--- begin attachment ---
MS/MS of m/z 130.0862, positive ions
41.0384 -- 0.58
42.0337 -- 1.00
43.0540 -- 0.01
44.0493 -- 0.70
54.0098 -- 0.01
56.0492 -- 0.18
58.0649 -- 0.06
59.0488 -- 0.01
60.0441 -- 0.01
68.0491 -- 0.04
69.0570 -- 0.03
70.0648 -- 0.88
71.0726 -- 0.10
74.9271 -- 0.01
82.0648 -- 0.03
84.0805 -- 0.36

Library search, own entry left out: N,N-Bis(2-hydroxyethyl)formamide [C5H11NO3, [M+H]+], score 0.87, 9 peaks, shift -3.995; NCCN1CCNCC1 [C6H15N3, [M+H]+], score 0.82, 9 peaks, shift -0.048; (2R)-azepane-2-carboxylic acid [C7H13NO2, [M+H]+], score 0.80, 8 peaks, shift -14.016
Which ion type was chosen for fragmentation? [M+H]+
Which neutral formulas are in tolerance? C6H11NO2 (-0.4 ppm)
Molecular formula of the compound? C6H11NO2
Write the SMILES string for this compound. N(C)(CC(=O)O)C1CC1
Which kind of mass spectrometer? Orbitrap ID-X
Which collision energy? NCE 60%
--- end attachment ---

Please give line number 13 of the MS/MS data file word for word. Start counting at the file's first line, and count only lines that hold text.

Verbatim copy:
70.0648 -- 0.88